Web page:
Protect your peepers: How to choose the best sunglasses for eye health
Nothing completes an outfit like a great pair of sunglasses. But those tinted lenses do a lot more than just look good. The right pair of sunglasses can offer important protection from the sun’s damaging ultraviolet (UV) radiation — the same UV light that can wreak havoc on your skin. The good news is that you don’t have to sacrifice style for safety when shopping for shades. But you need to know what to look for because how you protect your eyes now can play a big role in your eye health later in life.
How sunlight can damage your eyes
Ultraviolet (UV) radiation can damage eyes the same way it affects skin — and lighter eyes, like lighter skin, are at increased risk of damage. Over time, UV rays can damage the eye’s cornea (surface layer), tissues and lens regardless of whether the UV light is natural or artificial, direct or reflected. The more your eyes are exposed to UV rays, the more severe the damage will be.
Taking steps to protect your eyes from UV rays can help you avoid eye conditions such as:
- Cataracts, a condition when the lens of your eye becomes cloudy causing blurry or colorless eyesight
- Eye cancers, including melanoma and lymphoma, which start and grow in the eye
- Eye growths, such as pterygium and pinguecula, which commonly start on your eye’s conjunctiva (clear tissue covering the whites of your eyes) and can eventually affect your vision
- Photokeratitis, or sunburned eyes, a painful eye condition affecting your eyes’ surface layer (cornea) and conjunctiva
- Snow blindness, a common form of photokeratitis, which occurs when UV rays reflect off ice and snow and damage the eyes
Choosing protective sunglasses
Sunglasses come in all sizes, shapes and colors. To ensure they are providing maximum protection for your eyes, here’s what you need to know about your options:
While looking good is important, when it comes to protective eyewear, the label is where you need to focus. Most reputable brands will list the UV protection on an obvious sticker or tag. Look for sunglasses that offer 100% UV protection from all UV light (UVA and UVB) or 100% protection against UV 400.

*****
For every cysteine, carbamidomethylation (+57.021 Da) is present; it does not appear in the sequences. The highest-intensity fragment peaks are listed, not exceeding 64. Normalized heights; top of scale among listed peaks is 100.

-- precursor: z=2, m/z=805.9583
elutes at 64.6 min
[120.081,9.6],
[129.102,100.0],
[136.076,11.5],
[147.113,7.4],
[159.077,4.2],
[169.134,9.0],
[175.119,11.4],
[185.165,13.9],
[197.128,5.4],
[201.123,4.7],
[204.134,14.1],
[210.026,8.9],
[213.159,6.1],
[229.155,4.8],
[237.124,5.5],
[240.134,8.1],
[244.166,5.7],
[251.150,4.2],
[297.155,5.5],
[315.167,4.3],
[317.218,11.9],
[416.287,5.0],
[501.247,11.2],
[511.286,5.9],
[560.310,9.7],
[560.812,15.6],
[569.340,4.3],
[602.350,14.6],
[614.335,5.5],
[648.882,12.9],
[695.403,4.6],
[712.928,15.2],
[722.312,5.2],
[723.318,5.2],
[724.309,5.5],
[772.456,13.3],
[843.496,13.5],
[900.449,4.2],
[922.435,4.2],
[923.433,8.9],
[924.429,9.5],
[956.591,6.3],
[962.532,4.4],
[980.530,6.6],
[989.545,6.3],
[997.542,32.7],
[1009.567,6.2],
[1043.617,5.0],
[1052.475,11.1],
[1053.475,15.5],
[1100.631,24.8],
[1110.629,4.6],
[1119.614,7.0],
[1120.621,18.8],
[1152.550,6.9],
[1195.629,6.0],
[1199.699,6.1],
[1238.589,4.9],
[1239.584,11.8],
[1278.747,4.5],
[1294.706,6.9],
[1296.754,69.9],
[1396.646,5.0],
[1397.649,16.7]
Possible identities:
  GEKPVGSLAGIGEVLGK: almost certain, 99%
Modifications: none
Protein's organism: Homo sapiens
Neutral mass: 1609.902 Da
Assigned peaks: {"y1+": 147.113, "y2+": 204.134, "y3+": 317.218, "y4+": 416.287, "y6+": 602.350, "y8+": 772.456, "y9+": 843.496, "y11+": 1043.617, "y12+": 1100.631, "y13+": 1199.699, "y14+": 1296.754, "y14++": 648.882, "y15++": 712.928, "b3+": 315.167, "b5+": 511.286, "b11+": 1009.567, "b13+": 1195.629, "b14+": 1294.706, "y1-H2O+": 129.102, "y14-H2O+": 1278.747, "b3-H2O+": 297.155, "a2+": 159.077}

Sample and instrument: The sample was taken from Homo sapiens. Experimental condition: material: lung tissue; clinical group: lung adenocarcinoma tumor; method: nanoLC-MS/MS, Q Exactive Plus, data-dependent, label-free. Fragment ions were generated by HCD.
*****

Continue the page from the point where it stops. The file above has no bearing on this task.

If you are uncertain about an older pair of sunglasses, check the level of protection they offer by taking them to an optical shop with a UV light meter. The test takes less than a minute, and most opticians will do it for free.
Sunglasses with darker or mirrored lenses don’t necessarily offer more protection. The shade and color have no bearing on the UV protection provided. Mirrored lenses can cut down on the amount of light entering the eyes, but unless the label says 100% UV protective, do not assume the lenses are protective.
If you have a chronic eye condition, such as macular degeneration or diabetic retinopathy, consider amber or brown lenses, which can help you see better. But UV protection is still the most important feature to look for when purchasing sunglasses.
Polarized lenses are more comfortable for most people because they reduce the glare of light reflecting off surfaces such as water, snow and roads. But polarization does not provide any protection from UV light. Some polarized lenses do also offer UV filtering, so opt for ones with maximum protection.
The size of your sunglass lenses matters when it comes to protecting your eyes. Research shows that indirect exposure does affect eyes. UV light that is reflected or diffused by clouds and particles can reach the eyes from above, below and all other directions. For maximum protection, consider wearing oversized or wraparound sunglasses.
Do children need sunglasses?
Children spend a lot of time outdoors and their eyes’ natural filters are still developing, leaving them especially vulnerable to sun damage. And exposure to UV radiation adds up over a person’s lifetime — 80% of lifetime exposure occurs before age 18. So early sun exposure can have long-term consequences.
Children as young as 6 months can wear sunglasses. Just make sure you choose a pair with UV protection and impact protection. Frames with impact resistance are flexible and less likely to break, protecting your child’s eyes during falls and active play.
Additional tips for protecting eyes from sun damage
In addition to wearing protective sunglasses, take these steps to increase your eyes’ protection from UV rays:
- Avoid tanning beds which expose your eyes directly to UV light
- Never look directly at the sun, especially during an eclipse
- Take extra precautions at midday or at higher altitudes when sunlight is strongest
- Wear a broad-brimmed hat along with your sunglasses
- Wear eye protection on cloudy days since clouds don’t block UV light
Learn about our optometry services and how we can help you protect your eyes and treat sun-related eye conditions.